## November 29, 2009

### Running in the Rain

Many years ago, when I was a high school physics teacher, one of my favorite books was The Flying Circus of Physics by Jearl Walker. The book offered dozens of provocative questions about the everyday world to get you thinking about physics, whether you were cooking, flying, lazing at the beach, or getting caught in the rain.

This raises the question, "Should you run or walk when you cross the street in the rain without an umbrella?"

Walker noted that running would mean less time spent in the rain. However, running into some rain might make you wetter than if you had walked. He suggested doing a rough calculation, making the approximation that your body is a rectangular object. "Using such a model, can you tell if your answer (whether to run or walk) depends on whether the rain is falling vertically or at a slant?" Walker wrote.

The original edition of The Flying Circus of Physics included references but didn't provide any answers, so teachers and students were on their own. A later edition added answers, but often with the caution that the underlying physics hadn't yet been worked out satisfactorily.

Walker's solution to the "run or walk" question was to run as fast as possible if the rain were toward your front or overhead. If the rain were toward your back, you should run with a speed equal to the horizontal velocity of the rain (that is, along with the rain).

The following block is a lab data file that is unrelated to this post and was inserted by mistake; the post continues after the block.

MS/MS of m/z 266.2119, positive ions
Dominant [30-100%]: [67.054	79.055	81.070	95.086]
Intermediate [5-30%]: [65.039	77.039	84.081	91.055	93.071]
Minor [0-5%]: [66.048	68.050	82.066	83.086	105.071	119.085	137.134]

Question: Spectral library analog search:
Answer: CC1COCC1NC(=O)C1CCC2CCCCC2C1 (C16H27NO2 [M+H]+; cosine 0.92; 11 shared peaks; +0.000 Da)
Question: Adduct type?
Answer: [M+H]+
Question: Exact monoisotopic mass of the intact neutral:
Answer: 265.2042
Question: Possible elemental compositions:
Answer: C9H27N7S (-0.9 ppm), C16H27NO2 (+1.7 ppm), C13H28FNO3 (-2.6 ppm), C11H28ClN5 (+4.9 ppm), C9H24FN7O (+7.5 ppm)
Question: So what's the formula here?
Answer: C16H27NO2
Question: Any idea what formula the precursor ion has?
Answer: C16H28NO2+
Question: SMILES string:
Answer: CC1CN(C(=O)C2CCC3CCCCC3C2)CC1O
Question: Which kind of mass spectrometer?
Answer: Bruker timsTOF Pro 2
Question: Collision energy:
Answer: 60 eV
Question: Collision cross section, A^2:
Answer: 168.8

Many others have posed the same question and come up with roughly the same answer, as summarized in the following limerick by Matthew Wright from a 1995 New Scientist article.

When caught in the rain without mac,
Walk as fast as the wind at your back,
But when the wind's in your face
The optimal pace
Is fast as your legs will make track.

Some people have noted, however, that for a sufficiently weak tail-wind, it is actually better to run as quickly as possible rather than "as fast as the wind."

Moreover, shape matters, as Dan Kalman of American University (writing as Dank Hailman of Jamaicarain University) and Bruce Torrence of Randolph-Macon College (writing as Bruce Torrents of Raindrop-Macon College) point out in the article "Keeping Dry: The Mathematics of Running in the Rain," published in the October Mathematics Magazine.

Most previous analyses modeled the damp pedestrian as a rectangular solid. Kalman and Torrence considered an ellipsoidal traveler. Their results indicate that, under nearly all conditions, it is beneficial to run at top speed.

"Our recommendation, therefore, is to RUN in the rain unless you find yourself traveling in the perfect storm—where the tail-wind is half your top running speed, the cross-wind is minimal, and the rainfall is light," Kalman and Torrence conclude. "In such conditions, given the rounded features of the human body, it might make sense to dampen your pace (so to speak) from a run down to a speed that is just a bit faster than that of the tail-wind."

The authors offer the following advice:

When you find yourself caught in the rain,
while walking exposed on a plane,
for greatest protection
move in the direction
revealed by a fair weather vane.
Moving swiftly as the wind we'll concede,
for a box shape is just the right speed.
But a soul who's more rounded
will end up less drownded
if the wind's pace he aims to exceed.

References:

Bailey, H. 2002. On running in the rain. College Mathematics Journal 33:88-92.

Deakin, M.A.B. 1972. Walking in the rain. Mathematics Magazine 45:246-253.

Hailman, D., and B. Torrents. 2009. Keeping dry: The mathematics of running in the rain. Mathematics Magazine 82(October):266-277.

Schwartz, B.L., and M.A.B. Deakin. Walking in the rain, reconsidered. Mathematics Magazine 46:272-276.

Walker, J. 1977. The Flying Circus of Physics (with Answers). Wiley.